• Widened since 1970s, and at an accelerating rate since 1980s
  • Margin greater in countries where there is more concentration
  • Cannot be attributed to costs
  • Also, for same products, with similar retail prices, producers in developing countries receive less
why is agriculture important to developing countries
Why is agriculture important to developing countries?
  • 2,500 million people in developing countries depend on agriculture, and most of them are poor
  • Comparative advantages are clear
  • A window of opportunity in a new round?

Main developing country agricultural exports (% of agricultural exports)

New dynamic sectors have emerged

Traditional commodities are losing importance

obstacles to increasing food exports
Border measures


Seasonal limits

Minimum import prices

Health and safety standards

Other obstacles

Domestic support

Oligopolistic markets

Importing firms’ standards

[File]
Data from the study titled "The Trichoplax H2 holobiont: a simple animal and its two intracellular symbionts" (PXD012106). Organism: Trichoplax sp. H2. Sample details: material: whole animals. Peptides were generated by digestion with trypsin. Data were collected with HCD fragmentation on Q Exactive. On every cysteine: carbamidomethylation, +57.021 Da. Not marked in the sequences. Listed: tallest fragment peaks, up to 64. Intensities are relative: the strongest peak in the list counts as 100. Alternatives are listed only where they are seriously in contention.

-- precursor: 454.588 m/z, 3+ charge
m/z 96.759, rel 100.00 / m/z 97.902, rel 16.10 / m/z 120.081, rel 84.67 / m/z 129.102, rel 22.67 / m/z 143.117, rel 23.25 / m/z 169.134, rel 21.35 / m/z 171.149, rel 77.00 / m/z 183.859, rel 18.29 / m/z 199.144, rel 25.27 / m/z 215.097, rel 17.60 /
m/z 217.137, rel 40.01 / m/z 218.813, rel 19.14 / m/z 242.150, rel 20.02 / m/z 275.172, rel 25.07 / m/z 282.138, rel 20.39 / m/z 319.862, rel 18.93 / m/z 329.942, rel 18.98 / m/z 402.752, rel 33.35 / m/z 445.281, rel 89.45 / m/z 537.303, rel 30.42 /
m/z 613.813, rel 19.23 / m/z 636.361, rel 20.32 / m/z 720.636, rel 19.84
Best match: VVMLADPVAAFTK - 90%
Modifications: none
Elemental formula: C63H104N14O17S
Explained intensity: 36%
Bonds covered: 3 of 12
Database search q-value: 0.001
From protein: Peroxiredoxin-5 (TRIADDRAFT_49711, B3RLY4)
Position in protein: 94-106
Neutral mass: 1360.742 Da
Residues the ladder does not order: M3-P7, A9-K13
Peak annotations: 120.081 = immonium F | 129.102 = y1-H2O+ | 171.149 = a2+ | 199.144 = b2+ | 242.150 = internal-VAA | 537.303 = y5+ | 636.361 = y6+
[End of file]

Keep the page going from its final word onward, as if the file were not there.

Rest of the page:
Exporters’ (un)competitiveness

Obstacles to increasing food exports
High tariff sectors

Tobacco, meat, dairy and sugar

Low tariff sectors

Fruit, vegetables and fish BUT

Few TRQs, minimum prices, vary with prices

Agricultural tariffs:-Agricultural tariffs (average 62 %) much higher than for manufactured products (average 5 %)- Complicated – mixed with TRQs, ad valorem and specific tariffs, complex technical relationships- Multitude of preferential rates- Tariff escalation especially for meat, sweeteners, vegetable oils

how important a barrier are tariffs
1970-72 to 98-99, successful countries had few, if any preferences: share increased from 9 to 12 %

ACP countries and LDCs had preferences: shares declined from 8.4% to 2.4% and from 4.7% to 1%, respectively

How important a barrier are tariffs?
health and safety standards

SPS and TBT bring discipline

HACCP generally accepted

Implementation costly

Management skills required


Importing firms’ requirements

Determined by consumers’ tastes and public opinion

Quality, traceability